Under The Influence 2 – Sam n’ Max

In the early to mid 1990’s adventure games were king. While consoles focused on platformers about hedgehogs and plumbers (things sure change, huh?) the PC market was all about point and click. It was a glorious time in the short history of gaming, an era when storytelling was king and games lived or died on the quality of their writing. Some of the greatest games of all time came out of the adventure boom of the 90s, Monkey Island, Day of the Tentacle, Kings Quest (and its many many sequels), these were all games that eschewed fast paced action in favour of compelling (not to mention hilarious) stories. Of all these titles (and I’m sure we shall speak again of some of them) there was one however that is generally considered to be one of the finest. The tale of one dog and one “hyperkinetic rabbity thing”, Sam n’ Max Hit The Road.

Sam n’ Max is the brainchild of writer, Steve Purcell, a Californian cartoonist who created the duo for an independent comic book which was later picked up by Lucusarts (it’s a little more complicated than that but that’s the gist). Quick celebrity fact (and please bear in mind that this is very much a wiki fact and so usual scepticism should apply) Steve Purcel is a friend of Mike Mignola (Hellboy) and invented a game with him called “fizzball” that involved hitting a can of beer with an axe handle. Is that true? Probably not, but dammit if it isn’t a funny image.

Issue #1 of the original comic

So what’s it about then? Well Sam is a 6 foot tall dog in a suit & fedora while Max is a borderline psychotic rabbit with a passion for mindless violence. Together they comprise The Freelance Police, a semi-legal vigilante outfit that solves nutty crimes about missing bigfoots (bigfeet?) and giant moon rats. The great staples of a cop comedy are all there: the calm straight man who knows everything and the crazy funny guy who blows stuff up. It’s a golden formula and one that many great stories make use of. The writing in Sam n’ Max Hit The Road (much of it handled by Purcell himself) is razor sharp, frequently satirical and deliriously silly. The game’s humour succeeded in appealing to both adults and children, a quality that we’re used to seeing from the best animation now, but was pretty ground breaking in its time (especially for a computer game).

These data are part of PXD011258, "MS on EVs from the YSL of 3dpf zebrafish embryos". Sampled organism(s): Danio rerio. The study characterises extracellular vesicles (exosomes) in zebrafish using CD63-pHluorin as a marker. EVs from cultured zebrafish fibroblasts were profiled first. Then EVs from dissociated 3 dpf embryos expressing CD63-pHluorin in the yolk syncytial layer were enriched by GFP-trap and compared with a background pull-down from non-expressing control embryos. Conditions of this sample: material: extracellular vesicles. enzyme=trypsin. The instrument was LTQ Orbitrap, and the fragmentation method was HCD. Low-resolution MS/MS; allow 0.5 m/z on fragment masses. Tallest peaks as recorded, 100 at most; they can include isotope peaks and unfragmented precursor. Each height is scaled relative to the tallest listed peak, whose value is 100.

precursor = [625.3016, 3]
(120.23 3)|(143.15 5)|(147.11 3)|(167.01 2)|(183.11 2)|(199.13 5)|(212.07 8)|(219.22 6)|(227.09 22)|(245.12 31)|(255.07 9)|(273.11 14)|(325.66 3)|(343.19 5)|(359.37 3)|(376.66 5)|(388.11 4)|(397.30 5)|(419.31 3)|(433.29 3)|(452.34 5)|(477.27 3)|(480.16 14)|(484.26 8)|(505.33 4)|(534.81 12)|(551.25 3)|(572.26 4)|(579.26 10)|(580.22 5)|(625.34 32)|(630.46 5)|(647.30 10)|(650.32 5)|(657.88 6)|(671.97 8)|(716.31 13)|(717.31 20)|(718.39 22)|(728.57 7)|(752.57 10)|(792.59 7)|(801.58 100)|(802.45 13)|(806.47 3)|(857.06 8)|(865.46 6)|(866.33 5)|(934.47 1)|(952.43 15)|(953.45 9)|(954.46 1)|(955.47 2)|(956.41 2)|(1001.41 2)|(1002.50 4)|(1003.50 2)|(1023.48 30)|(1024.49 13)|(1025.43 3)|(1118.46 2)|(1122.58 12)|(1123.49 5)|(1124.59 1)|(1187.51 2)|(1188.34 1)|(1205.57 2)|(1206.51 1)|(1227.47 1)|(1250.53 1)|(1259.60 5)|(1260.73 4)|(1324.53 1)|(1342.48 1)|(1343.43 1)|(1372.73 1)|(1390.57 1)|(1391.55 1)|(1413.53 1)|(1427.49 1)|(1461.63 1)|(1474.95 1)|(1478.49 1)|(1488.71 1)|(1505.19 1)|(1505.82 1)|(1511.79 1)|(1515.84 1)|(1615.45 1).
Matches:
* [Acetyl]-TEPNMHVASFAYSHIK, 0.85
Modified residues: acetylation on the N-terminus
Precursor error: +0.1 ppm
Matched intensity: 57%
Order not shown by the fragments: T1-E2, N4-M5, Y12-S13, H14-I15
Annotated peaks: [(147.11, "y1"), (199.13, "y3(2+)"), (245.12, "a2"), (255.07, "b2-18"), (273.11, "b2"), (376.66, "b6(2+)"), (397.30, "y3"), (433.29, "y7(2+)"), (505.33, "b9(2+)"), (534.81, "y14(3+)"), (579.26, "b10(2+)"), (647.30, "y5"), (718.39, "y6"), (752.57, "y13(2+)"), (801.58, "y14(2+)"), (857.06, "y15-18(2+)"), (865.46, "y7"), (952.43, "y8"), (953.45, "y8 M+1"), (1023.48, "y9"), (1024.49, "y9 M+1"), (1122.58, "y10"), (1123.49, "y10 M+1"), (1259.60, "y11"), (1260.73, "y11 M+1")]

The duo finally returned to their roots in 1997 when a Sam n’ Max web comic written by Purcell won the Eisner award for best digital comic. A fitting tribute for a pair of characters who were born in print but made their name in pixels.

Finding a copy of the original game that will run on a modern PC can be a challenge but luckily for you there is always the fairly recent episodic game series from Telltale games which once again features Purcell’s writing at the forefront. Sam n’ Max are a rare example of a franchise gaining an insane amount of critical acclaim and fan adoration despite having only appeared in a small range of media. It’s a masterpiece of police comedy and if Moon can succeed in being a fraction as good then I shall be a very happy man.

Now enjoy some of the finest cheesy intro music you’ll ever hear!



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